example as to why thunderbolt needs to get with the pricing scenario, real soon >

on The apple store Lacie and apple seem to be living in LA LA land. no doubt making it copper rather than optical cheapened the standard but not enough for example ?

Oh such good value ! this is really going to take off (tongue in cheek) compared to the following offerings ?

£44.00 for 1TB usb ext drive … or ok lets max the 7200rpm drives throughput and use usb 3 ?

or just £65.00 for usb3 which will maximise the drives potential ?

This is simple mathematics, people dont want to pay an extra £235.00 to have negligible extra perfomance compared to a usb3 HD ? apple will no doubt put USB3 on macs real soon, after they’ve sold a load of people into the overpriced culder-sac of this thunderbolt technology and dont reimburse them (myself included), as soon as they realise they cant make thunderbolt cheap enough to make it a standard that gets adopted, thunderbolt either needs subsidising or its not going to take off as a technology !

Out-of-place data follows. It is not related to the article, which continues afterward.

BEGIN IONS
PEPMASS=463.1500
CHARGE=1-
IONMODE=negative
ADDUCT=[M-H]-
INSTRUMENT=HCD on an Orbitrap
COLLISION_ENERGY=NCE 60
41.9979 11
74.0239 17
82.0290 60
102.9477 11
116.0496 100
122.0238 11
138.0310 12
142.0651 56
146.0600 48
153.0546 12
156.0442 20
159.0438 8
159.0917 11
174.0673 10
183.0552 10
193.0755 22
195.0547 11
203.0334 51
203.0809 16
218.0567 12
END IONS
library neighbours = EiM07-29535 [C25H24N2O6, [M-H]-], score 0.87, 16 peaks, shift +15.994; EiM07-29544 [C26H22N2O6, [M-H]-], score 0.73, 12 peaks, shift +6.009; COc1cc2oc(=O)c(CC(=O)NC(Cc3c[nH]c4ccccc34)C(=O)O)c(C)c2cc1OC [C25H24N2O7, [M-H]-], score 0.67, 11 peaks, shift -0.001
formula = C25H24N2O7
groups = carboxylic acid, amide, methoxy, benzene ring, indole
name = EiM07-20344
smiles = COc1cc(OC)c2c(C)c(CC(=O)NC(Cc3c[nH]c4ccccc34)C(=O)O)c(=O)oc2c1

Or maybe they’ll maintain it as a standard so expensive noone can afford it, that way not having to admit they sold us into a culdersac ?

Oh look just one thunderbolt cable is practically the same price as a 1tb usb2 drive !

really apple and intel need to get a grip you have to subsidise this pricing model fast ! or its dead in the water, except in HD video editing houses, and if its just for them then what are you doing for the consumers need for high speed external storage ?